The Great Flood

 

“…and Noah removed the covering of the ark, and looked, and saw that the face of the ground was drying.”–Genesis 8: 13b

 

There is a happy mystery about water for me, a healing mystery of water receding to leave behind a dry land of new beginnings shaped early by my mother and her view of God.

 

It was not always that way. When I was a boy, I couldn’t say that I really knew how to swim. I could dog paddle a short distance. Then one day at camp, as I reached the other side of the pool in the river, my hand slipped as I reached for a rock and safety. For a moment I panicked, and didn’t know whether to cry for help or not, until the hand of our adult leader held me up. It was thus I learned that there was something fearful and foreign about water.

 

But my mother, who was the swimmer in our family, scoffed at my fear and said, “My Hawaiian father just threw me off the boat, and that’s how I learned to swim. Sink or swim, you know.”

 

Tidal waves were common when she was a girl. I knew that tidal waves were fearsome, threatening things that could drown a whole village, but my mother told about how she and her Hawaiian family would collect fish from the ocean floor when the water receded, and before the water came back with a rush.

 

This story always captured my imagination. Even now I can see my mother with a basket under her arms, walking about on the ocean floor as if it were dry land and reaching into the coral reef for flopping oholehole and parrot fish and squirming eels. “You had to hurry up,” she said. “Fill that basket and run. The water would come back, twenty, thirty, forty foot waves…Boom!”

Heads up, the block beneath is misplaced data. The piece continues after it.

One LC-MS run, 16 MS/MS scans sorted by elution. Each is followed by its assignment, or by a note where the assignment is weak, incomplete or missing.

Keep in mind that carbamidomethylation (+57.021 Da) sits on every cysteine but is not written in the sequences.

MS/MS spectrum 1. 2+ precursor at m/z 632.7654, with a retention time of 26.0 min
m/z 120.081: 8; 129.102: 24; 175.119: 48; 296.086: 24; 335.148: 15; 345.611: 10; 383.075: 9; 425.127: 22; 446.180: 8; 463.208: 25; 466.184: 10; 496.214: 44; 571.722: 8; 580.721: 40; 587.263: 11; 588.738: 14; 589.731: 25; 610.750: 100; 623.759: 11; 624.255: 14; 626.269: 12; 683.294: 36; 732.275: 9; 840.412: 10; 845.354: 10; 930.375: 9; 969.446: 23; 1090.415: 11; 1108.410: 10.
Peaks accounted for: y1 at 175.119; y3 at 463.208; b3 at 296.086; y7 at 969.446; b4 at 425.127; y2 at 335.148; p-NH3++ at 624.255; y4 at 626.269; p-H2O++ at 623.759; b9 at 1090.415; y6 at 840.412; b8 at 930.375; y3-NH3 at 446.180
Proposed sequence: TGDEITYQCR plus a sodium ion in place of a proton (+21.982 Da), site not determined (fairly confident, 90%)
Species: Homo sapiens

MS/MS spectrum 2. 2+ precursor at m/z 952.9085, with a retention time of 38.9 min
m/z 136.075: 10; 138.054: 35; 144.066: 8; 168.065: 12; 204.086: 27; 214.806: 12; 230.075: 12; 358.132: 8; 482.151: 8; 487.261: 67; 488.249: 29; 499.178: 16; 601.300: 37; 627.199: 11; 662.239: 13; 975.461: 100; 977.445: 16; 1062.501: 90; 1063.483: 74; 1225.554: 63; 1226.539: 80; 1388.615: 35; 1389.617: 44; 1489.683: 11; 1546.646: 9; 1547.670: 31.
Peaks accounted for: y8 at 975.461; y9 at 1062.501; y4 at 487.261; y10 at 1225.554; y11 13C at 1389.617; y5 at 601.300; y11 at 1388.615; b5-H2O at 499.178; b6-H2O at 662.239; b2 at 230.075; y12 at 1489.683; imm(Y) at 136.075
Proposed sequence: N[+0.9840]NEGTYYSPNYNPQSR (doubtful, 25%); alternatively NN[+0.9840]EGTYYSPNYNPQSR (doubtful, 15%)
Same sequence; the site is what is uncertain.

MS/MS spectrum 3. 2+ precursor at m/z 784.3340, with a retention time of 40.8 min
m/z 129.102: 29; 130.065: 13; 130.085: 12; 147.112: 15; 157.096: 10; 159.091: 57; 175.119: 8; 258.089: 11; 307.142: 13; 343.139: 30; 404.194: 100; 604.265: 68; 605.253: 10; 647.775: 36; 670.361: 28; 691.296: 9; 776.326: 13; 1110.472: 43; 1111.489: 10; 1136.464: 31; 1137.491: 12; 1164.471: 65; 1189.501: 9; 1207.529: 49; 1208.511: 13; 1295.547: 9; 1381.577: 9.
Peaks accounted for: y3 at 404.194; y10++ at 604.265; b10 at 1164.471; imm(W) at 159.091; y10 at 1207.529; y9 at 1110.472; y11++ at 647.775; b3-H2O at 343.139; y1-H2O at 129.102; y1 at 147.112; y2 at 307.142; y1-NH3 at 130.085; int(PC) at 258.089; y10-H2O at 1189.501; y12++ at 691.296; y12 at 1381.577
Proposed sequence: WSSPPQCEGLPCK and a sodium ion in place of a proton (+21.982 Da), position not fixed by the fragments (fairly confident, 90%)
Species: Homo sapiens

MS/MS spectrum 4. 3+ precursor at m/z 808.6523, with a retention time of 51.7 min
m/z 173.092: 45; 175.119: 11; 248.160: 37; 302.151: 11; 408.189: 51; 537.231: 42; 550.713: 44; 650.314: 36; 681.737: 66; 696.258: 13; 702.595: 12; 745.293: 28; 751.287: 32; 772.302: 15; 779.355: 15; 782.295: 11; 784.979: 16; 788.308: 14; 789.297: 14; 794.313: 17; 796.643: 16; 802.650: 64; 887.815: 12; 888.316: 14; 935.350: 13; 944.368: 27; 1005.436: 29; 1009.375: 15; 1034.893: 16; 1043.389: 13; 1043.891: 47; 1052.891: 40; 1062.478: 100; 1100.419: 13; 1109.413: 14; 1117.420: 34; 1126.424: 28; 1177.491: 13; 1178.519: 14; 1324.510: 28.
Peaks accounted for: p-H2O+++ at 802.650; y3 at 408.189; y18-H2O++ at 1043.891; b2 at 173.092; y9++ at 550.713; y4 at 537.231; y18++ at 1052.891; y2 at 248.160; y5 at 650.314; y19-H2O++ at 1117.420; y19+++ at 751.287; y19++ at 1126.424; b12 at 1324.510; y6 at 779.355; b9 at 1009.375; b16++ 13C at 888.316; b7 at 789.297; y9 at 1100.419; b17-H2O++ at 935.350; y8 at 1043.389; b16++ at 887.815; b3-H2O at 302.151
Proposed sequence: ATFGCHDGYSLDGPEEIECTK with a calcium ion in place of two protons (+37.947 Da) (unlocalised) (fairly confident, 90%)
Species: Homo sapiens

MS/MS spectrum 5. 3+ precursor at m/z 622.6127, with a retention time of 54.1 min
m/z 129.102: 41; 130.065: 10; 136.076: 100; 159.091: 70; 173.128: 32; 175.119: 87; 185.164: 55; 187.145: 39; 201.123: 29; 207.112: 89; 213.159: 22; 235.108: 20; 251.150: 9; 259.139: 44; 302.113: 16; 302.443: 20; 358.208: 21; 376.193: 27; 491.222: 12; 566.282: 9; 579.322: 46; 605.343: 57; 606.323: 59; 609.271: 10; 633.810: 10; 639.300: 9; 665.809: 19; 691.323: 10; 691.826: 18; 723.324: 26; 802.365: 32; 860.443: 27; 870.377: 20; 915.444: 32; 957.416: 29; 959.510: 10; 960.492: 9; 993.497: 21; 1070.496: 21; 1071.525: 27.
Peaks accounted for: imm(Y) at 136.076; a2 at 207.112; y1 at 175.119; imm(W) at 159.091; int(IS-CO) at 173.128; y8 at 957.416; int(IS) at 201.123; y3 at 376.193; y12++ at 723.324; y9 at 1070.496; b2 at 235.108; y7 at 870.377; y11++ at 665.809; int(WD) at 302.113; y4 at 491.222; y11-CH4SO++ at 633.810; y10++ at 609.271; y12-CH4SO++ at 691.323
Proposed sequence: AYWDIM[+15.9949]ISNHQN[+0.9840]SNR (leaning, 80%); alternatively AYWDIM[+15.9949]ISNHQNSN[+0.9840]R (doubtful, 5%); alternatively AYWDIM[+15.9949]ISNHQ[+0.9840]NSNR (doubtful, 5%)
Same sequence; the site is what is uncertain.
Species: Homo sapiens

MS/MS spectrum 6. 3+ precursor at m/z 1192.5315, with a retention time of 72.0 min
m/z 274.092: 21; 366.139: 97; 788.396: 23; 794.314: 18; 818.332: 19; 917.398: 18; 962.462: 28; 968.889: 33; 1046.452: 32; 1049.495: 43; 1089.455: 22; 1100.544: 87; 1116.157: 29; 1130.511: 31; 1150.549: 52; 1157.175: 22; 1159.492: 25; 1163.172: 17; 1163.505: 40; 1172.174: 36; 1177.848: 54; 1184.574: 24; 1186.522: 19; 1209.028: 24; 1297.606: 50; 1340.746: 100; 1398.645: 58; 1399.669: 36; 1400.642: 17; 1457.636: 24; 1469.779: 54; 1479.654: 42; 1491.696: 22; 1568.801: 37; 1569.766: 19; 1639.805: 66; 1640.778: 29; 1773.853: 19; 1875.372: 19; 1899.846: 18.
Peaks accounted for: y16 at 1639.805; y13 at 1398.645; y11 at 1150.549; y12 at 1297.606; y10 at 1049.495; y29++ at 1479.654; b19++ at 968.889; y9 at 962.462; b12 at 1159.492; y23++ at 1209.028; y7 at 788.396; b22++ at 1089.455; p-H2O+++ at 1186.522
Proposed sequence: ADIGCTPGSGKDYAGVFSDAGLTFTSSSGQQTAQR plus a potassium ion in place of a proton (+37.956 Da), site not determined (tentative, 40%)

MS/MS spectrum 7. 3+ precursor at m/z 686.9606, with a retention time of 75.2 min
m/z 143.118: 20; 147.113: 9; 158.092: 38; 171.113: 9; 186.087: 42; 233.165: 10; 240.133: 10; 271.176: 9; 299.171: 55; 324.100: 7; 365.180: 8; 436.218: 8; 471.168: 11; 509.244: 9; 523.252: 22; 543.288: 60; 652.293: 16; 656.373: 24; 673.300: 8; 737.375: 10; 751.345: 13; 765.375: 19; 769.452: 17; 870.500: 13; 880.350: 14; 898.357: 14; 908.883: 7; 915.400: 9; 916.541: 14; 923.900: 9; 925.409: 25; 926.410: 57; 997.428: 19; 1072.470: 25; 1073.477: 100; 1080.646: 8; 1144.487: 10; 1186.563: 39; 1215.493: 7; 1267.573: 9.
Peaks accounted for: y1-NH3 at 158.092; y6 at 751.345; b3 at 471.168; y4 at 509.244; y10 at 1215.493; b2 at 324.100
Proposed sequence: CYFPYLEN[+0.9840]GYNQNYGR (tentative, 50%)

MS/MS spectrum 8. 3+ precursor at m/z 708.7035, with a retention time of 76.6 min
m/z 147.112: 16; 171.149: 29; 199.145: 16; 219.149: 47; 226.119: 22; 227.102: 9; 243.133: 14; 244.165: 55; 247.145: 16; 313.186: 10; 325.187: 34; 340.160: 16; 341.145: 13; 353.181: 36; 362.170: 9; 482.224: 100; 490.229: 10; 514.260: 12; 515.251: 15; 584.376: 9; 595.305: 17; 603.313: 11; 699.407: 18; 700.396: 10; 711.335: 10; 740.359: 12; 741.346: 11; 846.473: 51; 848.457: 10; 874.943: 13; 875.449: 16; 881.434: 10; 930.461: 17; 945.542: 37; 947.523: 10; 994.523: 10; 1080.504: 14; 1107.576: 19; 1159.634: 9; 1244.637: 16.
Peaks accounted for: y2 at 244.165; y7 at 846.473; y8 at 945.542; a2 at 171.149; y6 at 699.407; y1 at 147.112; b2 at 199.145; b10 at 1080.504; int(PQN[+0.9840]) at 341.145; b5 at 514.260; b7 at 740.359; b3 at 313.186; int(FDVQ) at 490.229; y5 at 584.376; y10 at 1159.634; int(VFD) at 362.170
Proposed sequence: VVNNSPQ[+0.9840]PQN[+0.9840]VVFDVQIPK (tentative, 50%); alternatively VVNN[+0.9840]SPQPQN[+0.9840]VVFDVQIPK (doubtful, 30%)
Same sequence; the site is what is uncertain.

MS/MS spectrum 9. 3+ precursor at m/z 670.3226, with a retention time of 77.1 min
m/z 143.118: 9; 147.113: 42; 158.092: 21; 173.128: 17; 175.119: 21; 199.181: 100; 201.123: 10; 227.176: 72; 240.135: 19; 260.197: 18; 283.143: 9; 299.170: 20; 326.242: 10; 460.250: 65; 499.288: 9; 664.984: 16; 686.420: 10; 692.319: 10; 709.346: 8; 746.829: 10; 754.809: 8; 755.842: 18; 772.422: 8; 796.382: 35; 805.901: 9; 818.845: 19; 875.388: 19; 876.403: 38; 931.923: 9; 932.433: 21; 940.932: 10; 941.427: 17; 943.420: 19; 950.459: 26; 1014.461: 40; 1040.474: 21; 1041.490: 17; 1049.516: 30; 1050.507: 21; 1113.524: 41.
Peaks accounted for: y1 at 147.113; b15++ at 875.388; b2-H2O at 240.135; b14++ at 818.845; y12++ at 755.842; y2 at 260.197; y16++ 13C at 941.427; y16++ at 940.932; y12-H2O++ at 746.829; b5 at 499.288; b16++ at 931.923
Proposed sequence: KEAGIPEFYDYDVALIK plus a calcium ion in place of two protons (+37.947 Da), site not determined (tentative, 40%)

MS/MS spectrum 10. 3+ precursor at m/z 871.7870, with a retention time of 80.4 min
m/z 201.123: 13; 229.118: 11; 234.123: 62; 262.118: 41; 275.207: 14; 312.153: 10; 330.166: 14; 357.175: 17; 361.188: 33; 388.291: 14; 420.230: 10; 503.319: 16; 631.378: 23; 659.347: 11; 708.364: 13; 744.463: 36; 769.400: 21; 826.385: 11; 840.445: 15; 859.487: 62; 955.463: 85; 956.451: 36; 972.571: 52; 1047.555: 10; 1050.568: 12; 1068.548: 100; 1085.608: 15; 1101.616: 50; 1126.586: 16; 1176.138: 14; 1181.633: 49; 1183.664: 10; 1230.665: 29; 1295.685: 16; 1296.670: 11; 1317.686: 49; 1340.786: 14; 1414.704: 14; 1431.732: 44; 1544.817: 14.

When we had boils, she would send us to the ocean to swim and bathe.  The salt water washed away all those dead cells, the poison in us, and we came home with our skins dry and shining.

 

In the right season, it rained often in Hawaii. I remember those gentle rains marching down the mountain slopes, and the warm water streaming down my face, the sun rising and then our clothes drying so quickly. But sometimes, it rained for days, and we were shut in the houses; and when we went outside, with no sun in sight, our clothes just stayed wet.

 

The first rainy period in the new subdivision we moved into when I was twelve was one of those long rains. The hillsides had been carved and terraced, and ditches were dug to handle the run-off. But the water overflowed the banks, and the sides of the ditches caved. The neatly terraced hillsides became deeply canyoned and ravined by the water. It was a great flood, a memorable flood. The streets were covered with mud, the culverts were clogged. Cars were stranded everywhere. I hated having to go out and deliver my newspapers; I wanted a day off. But my mother was overjoyed as the water receded. Our backyard, which needed many yards of fill and topsoil before it could be landscaped, was mysteriously covered with a “slab” of mud.

 

My mother was so grateful to God for the opportunity before us. She had us put on shorts, jump barefooted into mud a foot deep, and plant grass–not seeds, but runners she had gathered from the roadsides and other people’s yards for just this eventuality, it seemed. This is how we got our backyard leveled and covered with grass. And this is how I lost the plantar wart on my big toe: my feet got so soggy during the planting, the wart simply got soft, loosened and fell off.

 

Mother thanked God for the rain, for the water that made all these things happen. Mother saw the helping hand of God in the world around her, a God who rushes forth to meet our needs even in the midst of difficulty. With her, in thanksgiving, I embrace this God of hope and promise.

 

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